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United States v. Taylor

United States District Court, N.D. California

July 21, 2015

UNITED STATES OF AMERICA, Plaintiff,
v.
JAQUAN TAYLOR, Defendant.

ORDER DENYING MOTION TO SUPPRESS EVIDENCE

WILLIAM ALSUP, District Judge.

INTRODUCTION

In this Section 922(g)(1) prosecution, defendant moves to suppress evidence obtained by police. For the reasons stated below, defendant's motion is DENIED.

STATEMENT

After an evidentiary hearing, in which four witnesses testified, several exhibits were received into evidence, and a video of the incident was shown, this order finds as follows: On March 25, 2015, at approximately ten at night, three San Francisco police officers, Matthew Ortega, David O'Keeffe, and Ian Glynn, approached a group of six to ten African-American males on the sidewalk at the corner of Rey Street and Garrison Avenue in San Francisco. Two cars sat illegally parked next to the group, blocking the roadway forward. Some of the people held money in their hands while others rolled dice. It had every appearance of a craps game. The immediate area was well lit and several people were milling about on the street. The corner of Rey and Garrison is in the Towerside neighborhood of San Francisco. The funeral of a documented gang member had taken place nearby that day.

The officers approached in a civil and non-threatening manner. They displayed their police identification. Officer Ortega asked the group members what they were doing. One person responded that they were rolling dice, and that no one was on probation so the officers could not search them. Seconds after this remark, defendant Jaquan Taylor sprinted away from the group, running south along Rey Street, a segment not well lit. All three officers chased after him, yelling "stop, " and ordered that defendant put his hands up. Officer Ortega caught up to defendant and tripped him. Defendant fell and Officer Ortega observed a black handgun fall from defendant's waistline and slide along the ground. (Defendant testified and casually admitted he had the gun.) The officers arrested defendant and took him into custody. At the police station, the officers examined the black handgun, which was loaded with ten rounds of ammunition and determined it had been stolen.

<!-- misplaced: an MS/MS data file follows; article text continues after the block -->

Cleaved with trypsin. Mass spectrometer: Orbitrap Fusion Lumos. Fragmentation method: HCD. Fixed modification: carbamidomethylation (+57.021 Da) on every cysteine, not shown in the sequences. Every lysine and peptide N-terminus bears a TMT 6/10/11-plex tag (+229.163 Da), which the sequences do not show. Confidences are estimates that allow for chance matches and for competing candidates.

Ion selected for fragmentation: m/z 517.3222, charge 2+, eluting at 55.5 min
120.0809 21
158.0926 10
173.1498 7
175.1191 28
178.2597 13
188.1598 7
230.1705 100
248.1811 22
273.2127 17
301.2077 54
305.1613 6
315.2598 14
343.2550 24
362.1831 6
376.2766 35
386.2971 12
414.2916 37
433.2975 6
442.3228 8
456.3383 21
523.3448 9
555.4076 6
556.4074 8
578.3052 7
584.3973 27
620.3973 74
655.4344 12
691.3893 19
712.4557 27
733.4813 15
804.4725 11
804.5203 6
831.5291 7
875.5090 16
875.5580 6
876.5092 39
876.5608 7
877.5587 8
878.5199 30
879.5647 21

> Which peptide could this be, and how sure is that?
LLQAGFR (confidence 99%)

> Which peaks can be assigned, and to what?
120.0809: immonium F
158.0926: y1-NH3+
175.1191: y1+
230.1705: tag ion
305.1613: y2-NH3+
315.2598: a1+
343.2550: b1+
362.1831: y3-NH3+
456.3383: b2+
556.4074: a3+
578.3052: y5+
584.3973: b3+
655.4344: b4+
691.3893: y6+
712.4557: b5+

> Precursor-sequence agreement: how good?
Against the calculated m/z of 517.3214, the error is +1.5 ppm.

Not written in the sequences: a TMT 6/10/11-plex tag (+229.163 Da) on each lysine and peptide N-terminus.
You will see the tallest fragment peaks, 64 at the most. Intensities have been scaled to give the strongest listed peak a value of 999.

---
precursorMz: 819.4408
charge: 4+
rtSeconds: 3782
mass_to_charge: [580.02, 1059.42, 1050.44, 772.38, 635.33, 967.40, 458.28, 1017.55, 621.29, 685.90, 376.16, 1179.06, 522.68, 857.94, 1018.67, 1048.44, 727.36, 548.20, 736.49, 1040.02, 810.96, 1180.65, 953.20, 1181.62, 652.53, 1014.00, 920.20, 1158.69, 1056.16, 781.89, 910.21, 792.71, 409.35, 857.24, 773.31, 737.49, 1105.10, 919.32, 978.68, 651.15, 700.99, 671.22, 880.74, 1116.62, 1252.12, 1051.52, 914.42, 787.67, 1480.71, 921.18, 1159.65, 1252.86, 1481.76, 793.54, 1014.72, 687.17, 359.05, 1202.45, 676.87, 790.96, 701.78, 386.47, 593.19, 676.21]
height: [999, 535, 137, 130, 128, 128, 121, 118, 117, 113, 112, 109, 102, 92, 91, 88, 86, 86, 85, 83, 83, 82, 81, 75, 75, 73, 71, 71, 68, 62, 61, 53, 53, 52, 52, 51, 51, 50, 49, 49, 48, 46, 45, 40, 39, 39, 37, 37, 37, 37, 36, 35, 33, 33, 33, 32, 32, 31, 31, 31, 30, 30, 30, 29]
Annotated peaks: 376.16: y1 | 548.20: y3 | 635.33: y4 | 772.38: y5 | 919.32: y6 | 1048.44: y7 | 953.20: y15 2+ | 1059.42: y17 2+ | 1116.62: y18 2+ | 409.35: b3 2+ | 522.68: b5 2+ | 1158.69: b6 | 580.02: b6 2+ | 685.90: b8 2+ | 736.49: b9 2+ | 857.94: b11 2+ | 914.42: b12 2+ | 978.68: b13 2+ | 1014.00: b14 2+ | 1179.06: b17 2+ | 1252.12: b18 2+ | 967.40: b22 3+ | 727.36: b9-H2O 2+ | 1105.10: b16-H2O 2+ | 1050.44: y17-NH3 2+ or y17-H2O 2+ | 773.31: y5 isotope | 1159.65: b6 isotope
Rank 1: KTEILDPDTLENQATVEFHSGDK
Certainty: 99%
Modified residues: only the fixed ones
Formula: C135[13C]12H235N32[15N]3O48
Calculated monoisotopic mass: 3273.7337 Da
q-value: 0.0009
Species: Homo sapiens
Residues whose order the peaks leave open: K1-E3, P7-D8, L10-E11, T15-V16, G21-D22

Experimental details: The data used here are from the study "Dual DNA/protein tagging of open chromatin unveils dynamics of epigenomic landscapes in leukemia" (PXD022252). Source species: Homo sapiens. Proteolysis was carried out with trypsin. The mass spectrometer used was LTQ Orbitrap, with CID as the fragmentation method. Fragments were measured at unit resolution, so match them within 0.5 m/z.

This order follows full briefing, an evidentiary hearing, and oral argument.

ANALYSIS

"A police officer may make a seizure by a show of authority and without the use of physical force, but there is no seizure without actual submission." Brendlin v. California, 551 U.S. 249, 254 (2007).

The word "seizure" readily bears the meaning of a laying on of hands or application of physical force to restrain movement, even when it is ultimately unsuccessful. ("She seized the purse-snatcher, but he broke out of her grasp.") It does not remotely apply, however, to the prospect of a police man yelling "Stop, in the name of the law!" at a fleeing form that continues to flee. That is no seizure.

California v. Hodari D., 499 U.S. 621, 626-27 (1991).

Based on this standard, this order finds that the police did not seize defendant until Officer Ortega physically tripped him. The seizure did not occur when the officers approached the group or when the officers yelled "stop" at defendant while he fled.

A police officer may seize a person if the officer had a reasonable suspicion supported by articulable facts that criminal activity may be afoot, even if the officer lacks probable cause. "[R]easonable suspicion exists when an officer is aware of specific, articulable facts which, when considered with objective reasonable inferences, form a basis for particularized suspicion." United States v. Sokolow, 490 U.S. 1, 7 (1989); United States v. Montero-Camargo, 208 F.3d 1122, 1129 (9th Cir. 2000).

The Supreme Court has held that: "Headlong flight - wherever it occurs - is the consummate act of evasion: It is not necessarily indicative of wrongdoing, but it is certainly suggestive of such." ...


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